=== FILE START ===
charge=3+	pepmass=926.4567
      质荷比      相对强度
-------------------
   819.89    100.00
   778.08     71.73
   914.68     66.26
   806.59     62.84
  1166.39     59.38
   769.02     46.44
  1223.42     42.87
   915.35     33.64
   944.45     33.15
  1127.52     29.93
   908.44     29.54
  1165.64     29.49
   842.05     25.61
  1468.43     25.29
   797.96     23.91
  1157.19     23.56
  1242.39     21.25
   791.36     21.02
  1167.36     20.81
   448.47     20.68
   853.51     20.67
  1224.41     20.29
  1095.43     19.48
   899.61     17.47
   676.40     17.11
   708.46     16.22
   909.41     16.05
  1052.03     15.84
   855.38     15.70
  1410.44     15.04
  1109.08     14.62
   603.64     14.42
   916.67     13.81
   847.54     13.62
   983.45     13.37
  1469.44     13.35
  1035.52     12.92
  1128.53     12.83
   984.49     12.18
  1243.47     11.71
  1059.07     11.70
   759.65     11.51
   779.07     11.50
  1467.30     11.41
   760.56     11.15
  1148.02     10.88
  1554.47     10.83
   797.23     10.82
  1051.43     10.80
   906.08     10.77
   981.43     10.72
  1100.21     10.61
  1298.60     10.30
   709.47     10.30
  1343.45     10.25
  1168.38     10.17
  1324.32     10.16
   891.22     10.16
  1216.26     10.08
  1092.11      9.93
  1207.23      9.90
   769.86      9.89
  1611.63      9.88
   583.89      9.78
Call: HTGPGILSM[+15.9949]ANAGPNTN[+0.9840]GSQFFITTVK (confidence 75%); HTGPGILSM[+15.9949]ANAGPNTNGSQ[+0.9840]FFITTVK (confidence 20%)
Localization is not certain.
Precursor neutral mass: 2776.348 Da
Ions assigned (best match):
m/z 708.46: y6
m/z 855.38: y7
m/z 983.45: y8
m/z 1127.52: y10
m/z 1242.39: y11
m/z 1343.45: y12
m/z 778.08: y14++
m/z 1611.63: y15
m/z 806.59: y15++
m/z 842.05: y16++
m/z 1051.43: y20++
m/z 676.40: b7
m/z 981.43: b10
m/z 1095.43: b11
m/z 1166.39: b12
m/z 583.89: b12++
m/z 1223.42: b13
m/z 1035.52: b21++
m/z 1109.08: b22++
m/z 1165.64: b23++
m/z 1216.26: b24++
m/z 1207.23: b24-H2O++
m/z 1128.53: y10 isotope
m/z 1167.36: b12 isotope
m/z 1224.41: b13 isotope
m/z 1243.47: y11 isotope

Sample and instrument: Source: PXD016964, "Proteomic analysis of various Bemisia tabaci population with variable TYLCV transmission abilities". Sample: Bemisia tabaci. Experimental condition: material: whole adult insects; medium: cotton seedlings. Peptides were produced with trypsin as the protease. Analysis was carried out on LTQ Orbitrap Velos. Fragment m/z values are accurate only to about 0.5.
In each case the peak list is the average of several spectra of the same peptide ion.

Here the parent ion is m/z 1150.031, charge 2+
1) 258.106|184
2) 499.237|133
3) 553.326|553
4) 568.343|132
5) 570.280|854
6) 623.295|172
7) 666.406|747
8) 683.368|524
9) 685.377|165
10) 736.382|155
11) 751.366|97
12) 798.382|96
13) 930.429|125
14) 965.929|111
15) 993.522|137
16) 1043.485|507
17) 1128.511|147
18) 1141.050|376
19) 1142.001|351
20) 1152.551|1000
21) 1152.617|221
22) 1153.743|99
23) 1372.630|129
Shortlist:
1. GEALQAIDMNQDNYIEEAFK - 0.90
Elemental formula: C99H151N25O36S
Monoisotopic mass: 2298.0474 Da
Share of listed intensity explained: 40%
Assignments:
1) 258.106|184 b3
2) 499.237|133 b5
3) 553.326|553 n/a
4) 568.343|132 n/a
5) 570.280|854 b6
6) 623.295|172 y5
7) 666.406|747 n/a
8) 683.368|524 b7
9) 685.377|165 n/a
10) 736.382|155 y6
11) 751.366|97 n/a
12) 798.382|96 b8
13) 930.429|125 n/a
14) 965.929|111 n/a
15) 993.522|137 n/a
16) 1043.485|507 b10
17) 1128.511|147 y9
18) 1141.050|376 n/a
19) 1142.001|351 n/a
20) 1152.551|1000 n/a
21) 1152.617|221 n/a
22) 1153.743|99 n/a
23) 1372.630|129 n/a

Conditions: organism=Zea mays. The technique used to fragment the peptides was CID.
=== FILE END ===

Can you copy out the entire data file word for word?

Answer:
charge=3+	pepmass=926.4567
      质荷比      相对强度
-------------------
   819.89    100.00
   778.08     71.73
   914.68     66.26
   806.59     62.84
  1166.39     59.38
   769.02     46.44
  1223.42     42.87
   915.35     33.64
   944.45     33.15
  1127.52     29.93
   908.44     29.54
  1165.64     29.49
   842.05     25.61
  1468.43     25.29
   797.96     23.91
  1157.19     23.56
  1242.39     21.25
   791.36     21.02
  1167.36     20.81
   448.47     20.68
   853.51     20.67
  1224.41     20.29
  1095.43     19.48
   899.61     17.47
   676.40     17.11
   708.46     16.22
   909.41     16.05
  1052.03     15.84
   855.38     15.70
  1410.44     15.04
  1109.08     14.62
   603.64     14.42
   916.67     13.81
   847.54     13.62
   983.45     13.37
  1469.44     13.35
  1035.52     12.92
  1128.53     12.83
   984.49     12.18
  1243.47     11.71
  1059.07     11.70
   759.65     11.51
   779.07     11.50
  1467.30     11.41
   760.56     11.15
  1148.02     10.88
  1554.47     10.83
   797.23     10.82
  1051.43     10.80
   906.08     10.77
   981.43     10.72
  1100.21     10.61
  1298.60     10.30
   709.47     10.30
  1343.45     10.25
  1168.38     10.17
  1324.32     10.16
   891.22     10.16
  1216.26     10.08
  1092.11      9.93
  1207.23      9.90
   769.86      9.89
  1611.63      9.88
   583.89      9.78
Call: HTGPGILSM[+15.9949]ANAGPNTN[+0.9840]GSQFFITTVK (confidence 75%); HTGPGILSM[+15.9949]ANAGPNTNGSQ[+0.9840]FFITTVK (confidence 20%)
Localization is not certain.
Precursor neutral mass: 2776.348 Da
Ions assigned (best match):
m/z 708.46: y6
m/z 855.38: y7
m/z 983.45: y8
m/z 1127.52: y10
m/z 1242.39: y11
m/z 1343.45: y12
m/z 778.08: y14++
m/z 1611.63: y15
m/z 806.59: y15++
m/z 842.05: y16++
m/z 1051.43: y20++
m/z 676.40: b7
m/z 981.43: b10
m/z 1095.43: b11
m/z 1166.39: b12
m/z 583.89: b12++
m/z 1223.42: b13
m/z 1035.52: b21++
m/z 1109.08: b22++
m/z 1165.64: b23++
m/z 1216.26: b24++
m/z 1207.23: b24-H2O++
m/z 1128.53: y10 isotope
m/z 1167.36: b12 isotope
m/z 1224.41: b13 isotope
m/z 1243.47: y11 isotope

Sample and instrument: Source: PXD016964, "Proteomic analysis of various Bemisia tabaci population with variable TYLCV transmission abilities". Sample: Bemisia tabaci. Experimental condition: material: whole adult insects; medium: cotton seedlings. Peptides were produced with trypsin as the protease. Analysis was carried out on LTQ Orbitrap Velos. Fragment m/z values are accurate only to about 0.5.
In each case the peak list is the average of several spectra of the same peptide ion.

Here the parent ion is m/z 1150.031, charge 2+
1) 258.106|184
2) 499.237|133
3) 553.326|553
4) 568.343|132
5) 570.280|854
6) 623.295|172
7) 666.406|747
8) 683.368|524
9) 685.377|165
10) 736.382|155
11) 751.366|97
12) 798.382|96
13) 930.429|125
14) 965.929|111
15) 993.522|137
16) 1043.485|507
17) 1128.511|147
18) 1141.050|376
19) 1142.001|351
20) 1152.551|1000
21) 1152.617|221
22) 1153.743|99
23) 1372.630|129
Shortlist:
1. GEALQAIDMNQDNYIEEAFK - 0.90
Elemental formula: C99H151N25O36S
Monoisotopic mass: 2298.0474 Da
Share of listed intensity explained: 40%
Assignments:
1) 258.106|184 b3
2) 499.237|133 b5
3) 553.326|553 n/a
4) 568.343|132 n/a
5) 570.280|854 b6
6) 623.295|172 y5
7) 666.406|747 n/a
8) 683.368|524 b7
9) 685.377|165 n/a
10) 736.382|155 y6
11) 751.366|97 n/a
12) 798.382|96 b8
13) 930.429|125 n/a
14) 965.929|111 n/a
15) 993.522|137 n/a
16) 1043.485|507 b10
17) 1128.511|147 y9
18) 1141.050|376 n/a
19) 1142.001|351 n/a
20) 1152.551|1000 n/a
21) 1152.617|221 n/a
22) 1153.743|99 n/a
23) 1372.630|129 n/a

Conditions: organism=Zea mays. The technique used to fragment the peptides was CID.